I like to think about the little mysteries of the Bible and Matthew’s comment that Joseph’s moving his family to the town of Nazareth, thus making Jesus a “Nazarene” is a fulfillment of prophecy is one such mystery. There’s no record of such a prophecy being stated, yet Matthew seems quite confident that pointing his readers to this is yet another proof of the Messiah-ship of Jesus. I’ve found a couple of explanations to this. Some people think it has to do with the similarity of “Nazarene” to a Hebrew word meaning “Branch.” Use of that term is found in the Old Testament prophecies concerning the Messiah. It has to do with the Messiah’s being a descendent of David. The other idea has to do with the prophecies concerning the Messiah’s being despised and rejected. The connection is that Nazareth is considered to be a backward, unimportant place that could only produce backward, unimportant people. There’s a danger in overstating the standing (or lack there-of) of Nazareth here. It’s not as though it’s thought of as a bad place. It’s more of a “no place” than it’s a “bad place.” From the point of view of the religious scholars of that day, Nazareth and a hundred other small towns don’t qualify as a place worthy of consideration. Isaiah prophesied that the Messiah would be overlooked and rejected…a sort of “Nazarene.” Whatever the answer to this little riddle, Matthew thinks it should help people decide, along with the rest of his Gospel, that Jesus, is, indeed, the Messiah of God.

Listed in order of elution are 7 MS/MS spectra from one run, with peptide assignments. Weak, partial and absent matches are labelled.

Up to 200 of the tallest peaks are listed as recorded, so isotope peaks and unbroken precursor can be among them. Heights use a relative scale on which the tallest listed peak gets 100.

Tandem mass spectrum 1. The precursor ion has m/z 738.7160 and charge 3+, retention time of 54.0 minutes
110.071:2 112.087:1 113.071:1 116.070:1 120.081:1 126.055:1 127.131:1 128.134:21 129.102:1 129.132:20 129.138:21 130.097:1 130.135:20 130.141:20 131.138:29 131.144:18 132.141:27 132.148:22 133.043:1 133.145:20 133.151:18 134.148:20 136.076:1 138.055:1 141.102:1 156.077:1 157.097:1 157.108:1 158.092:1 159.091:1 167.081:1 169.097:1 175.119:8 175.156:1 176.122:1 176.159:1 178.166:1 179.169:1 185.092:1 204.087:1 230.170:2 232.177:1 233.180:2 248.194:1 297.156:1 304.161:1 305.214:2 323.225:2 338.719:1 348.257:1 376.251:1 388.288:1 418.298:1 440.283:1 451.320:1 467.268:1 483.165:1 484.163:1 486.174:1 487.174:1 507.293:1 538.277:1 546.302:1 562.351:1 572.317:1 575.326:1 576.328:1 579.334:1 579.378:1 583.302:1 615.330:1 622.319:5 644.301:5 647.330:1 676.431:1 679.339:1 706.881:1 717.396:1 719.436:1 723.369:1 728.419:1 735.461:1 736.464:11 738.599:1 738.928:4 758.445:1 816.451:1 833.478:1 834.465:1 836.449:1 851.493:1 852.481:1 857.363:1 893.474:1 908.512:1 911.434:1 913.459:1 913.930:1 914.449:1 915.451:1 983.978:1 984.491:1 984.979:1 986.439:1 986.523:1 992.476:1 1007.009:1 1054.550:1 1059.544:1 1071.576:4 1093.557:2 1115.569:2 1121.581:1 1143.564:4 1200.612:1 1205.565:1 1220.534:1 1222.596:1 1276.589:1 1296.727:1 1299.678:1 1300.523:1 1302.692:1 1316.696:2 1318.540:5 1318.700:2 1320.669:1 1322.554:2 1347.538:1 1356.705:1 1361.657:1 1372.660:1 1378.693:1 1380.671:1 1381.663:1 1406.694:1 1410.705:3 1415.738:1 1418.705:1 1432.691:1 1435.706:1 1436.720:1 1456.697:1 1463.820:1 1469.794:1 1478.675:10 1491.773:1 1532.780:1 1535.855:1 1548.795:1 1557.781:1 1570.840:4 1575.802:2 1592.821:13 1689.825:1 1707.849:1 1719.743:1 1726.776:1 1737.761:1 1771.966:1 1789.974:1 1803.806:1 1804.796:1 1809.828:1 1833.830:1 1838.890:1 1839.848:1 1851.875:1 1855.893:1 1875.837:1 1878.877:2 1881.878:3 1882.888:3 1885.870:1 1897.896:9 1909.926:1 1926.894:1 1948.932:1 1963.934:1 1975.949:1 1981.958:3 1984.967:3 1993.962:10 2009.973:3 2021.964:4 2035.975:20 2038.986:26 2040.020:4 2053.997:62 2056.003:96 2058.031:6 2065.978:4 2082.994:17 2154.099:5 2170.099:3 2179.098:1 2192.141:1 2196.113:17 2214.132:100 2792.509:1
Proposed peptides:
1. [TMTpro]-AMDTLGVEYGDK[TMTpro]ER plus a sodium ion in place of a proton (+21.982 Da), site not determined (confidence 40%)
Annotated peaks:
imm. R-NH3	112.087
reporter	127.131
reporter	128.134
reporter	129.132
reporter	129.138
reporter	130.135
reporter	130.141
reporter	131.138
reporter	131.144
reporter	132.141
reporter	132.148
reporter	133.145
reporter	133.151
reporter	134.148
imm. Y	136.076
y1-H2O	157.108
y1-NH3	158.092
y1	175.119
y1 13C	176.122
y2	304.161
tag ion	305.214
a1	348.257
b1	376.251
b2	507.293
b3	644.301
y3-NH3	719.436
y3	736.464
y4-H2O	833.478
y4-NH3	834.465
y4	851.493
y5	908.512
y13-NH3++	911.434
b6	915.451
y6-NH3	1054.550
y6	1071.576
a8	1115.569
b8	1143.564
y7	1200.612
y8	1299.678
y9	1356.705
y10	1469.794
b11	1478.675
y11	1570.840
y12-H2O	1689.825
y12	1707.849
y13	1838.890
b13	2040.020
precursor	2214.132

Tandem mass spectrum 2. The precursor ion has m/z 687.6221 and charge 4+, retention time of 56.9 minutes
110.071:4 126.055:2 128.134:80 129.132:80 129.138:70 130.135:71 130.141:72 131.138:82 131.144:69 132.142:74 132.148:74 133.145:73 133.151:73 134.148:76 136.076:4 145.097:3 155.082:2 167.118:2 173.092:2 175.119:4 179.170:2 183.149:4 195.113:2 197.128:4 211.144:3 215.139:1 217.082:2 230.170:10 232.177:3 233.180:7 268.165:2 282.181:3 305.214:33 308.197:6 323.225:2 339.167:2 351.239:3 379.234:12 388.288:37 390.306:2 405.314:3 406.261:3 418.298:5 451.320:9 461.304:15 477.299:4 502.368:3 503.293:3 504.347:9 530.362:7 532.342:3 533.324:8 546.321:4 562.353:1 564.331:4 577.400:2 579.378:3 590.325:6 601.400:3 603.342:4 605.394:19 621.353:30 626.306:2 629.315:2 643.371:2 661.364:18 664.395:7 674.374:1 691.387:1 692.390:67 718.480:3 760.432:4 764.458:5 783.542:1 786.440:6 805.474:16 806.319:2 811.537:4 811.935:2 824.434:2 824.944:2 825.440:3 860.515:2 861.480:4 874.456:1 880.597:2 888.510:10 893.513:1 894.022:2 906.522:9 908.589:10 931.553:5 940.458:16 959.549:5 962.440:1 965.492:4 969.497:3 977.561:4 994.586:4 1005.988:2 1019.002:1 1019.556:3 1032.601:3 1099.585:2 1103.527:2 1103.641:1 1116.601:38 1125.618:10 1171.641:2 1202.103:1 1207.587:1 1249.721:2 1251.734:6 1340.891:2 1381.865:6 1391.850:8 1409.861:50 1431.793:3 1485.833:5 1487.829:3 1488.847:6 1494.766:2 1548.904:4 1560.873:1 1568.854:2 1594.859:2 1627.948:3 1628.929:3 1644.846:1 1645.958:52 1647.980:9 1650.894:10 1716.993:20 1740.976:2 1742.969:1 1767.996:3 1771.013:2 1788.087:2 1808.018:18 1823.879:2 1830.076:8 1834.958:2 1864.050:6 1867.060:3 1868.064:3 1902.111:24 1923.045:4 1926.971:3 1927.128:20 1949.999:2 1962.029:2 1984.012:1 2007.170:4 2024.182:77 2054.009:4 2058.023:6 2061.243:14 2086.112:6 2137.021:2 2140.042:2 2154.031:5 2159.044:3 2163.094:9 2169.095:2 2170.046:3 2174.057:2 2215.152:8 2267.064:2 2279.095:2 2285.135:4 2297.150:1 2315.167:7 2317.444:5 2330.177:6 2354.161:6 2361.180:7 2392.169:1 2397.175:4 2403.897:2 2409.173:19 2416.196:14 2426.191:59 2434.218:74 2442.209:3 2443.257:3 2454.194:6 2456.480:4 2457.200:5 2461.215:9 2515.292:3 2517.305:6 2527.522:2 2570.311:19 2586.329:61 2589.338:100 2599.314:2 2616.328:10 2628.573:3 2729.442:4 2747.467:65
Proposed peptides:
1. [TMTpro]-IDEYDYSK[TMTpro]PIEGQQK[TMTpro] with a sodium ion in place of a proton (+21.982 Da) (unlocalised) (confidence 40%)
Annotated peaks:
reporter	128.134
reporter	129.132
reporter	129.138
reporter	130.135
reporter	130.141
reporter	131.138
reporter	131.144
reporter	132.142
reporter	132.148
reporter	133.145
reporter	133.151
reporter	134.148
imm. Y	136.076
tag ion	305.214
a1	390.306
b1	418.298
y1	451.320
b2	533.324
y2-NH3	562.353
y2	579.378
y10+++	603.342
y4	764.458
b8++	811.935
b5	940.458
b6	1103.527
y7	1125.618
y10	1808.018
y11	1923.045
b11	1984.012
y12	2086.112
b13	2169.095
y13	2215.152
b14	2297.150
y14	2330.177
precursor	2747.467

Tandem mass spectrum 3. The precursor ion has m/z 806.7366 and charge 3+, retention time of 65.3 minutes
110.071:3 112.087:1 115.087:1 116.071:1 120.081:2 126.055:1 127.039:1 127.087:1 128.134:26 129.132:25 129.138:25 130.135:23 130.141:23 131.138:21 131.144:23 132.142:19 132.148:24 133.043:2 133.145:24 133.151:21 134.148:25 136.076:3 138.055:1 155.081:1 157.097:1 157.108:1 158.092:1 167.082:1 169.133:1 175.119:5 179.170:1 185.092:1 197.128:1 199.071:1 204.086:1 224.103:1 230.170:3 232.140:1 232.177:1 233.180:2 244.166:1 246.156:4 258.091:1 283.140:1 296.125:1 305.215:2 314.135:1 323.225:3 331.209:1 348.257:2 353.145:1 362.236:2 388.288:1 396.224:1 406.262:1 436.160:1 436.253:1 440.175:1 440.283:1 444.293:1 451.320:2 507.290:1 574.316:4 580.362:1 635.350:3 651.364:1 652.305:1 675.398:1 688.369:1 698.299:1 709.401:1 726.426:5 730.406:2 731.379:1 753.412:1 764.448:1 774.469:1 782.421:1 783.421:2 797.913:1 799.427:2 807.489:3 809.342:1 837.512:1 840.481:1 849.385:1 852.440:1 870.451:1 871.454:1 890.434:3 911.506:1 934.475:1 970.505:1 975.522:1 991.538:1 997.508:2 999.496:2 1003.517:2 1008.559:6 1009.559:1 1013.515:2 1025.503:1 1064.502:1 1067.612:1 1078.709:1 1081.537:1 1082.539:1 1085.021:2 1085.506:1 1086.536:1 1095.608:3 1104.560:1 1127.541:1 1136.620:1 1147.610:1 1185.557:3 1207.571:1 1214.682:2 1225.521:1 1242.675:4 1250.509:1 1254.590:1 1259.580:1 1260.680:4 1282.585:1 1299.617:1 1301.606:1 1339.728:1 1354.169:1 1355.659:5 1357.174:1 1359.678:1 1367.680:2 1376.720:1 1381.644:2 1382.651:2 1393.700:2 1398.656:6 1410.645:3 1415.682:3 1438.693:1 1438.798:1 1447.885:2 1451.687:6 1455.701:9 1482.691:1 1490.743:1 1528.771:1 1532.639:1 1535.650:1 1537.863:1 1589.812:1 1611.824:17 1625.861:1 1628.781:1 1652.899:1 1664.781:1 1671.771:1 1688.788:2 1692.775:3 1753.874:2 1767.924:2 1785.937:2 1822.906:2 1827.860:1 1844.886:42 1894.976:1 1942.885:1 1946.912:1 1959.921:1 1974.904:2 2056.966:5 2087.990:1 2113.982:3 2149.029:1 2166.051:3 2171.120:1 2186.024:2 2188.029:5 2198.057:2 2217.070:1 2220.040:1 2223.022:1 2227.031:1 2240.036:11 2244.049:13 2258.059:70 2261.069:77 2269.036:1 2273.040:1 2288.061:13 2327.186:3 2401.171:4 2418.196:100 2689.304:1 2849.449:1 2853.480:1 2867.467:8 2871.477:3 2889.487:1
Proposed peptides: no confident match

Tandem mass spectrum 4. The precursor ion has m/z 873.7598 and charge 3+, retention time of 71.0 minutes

Take Away: We don’t have to solve every mystery of the Bible, sometimes they just add a bit of spice to our study of it.
Matthew 1: Joseph woke up. He did exactly what God’s angel commanded in the dream.
Matthew begins the story of Jesus with genealogy, father to father to father. He then continues writing from the masculine perspective as he tells us of the God-sent dream of Joseph. Mary’s pregnant but it’s okay. God’s behind all this, sending the Savior into the world. To Joseph’s credit, he believes the message of the dream and moves forward in faith, never looking back. There are a lot of “dream stories” in the Bible. Way back in the book of Genesis Joseph has message-dreams and also interprets the dreams of others. Daniel’s story is similar, and later on Paul will be directed in a dream by the Holy Spirit concerning his missionary journey. In spite of these, and many other stories, we don’t often think about God communicating to us in dreams. I understand that we now have the written Word of God and that probably accounts for less emphasis on dream messages. Still, I wonder if our own lack of expectation might choke off the possibility of God speaking to us in this way. While I’m not ready to jump off the cliff on this one, I do want to be open to whatever word the Lord might have for me. Maybe bedtime prayers should include not only a request for the Lord’s protection while we sleep but a promise to take seriously anything the Lord might have to say to us through our dreams.
Take Away: I want to be open to hear the Voice of God in whatever way he might speak to me.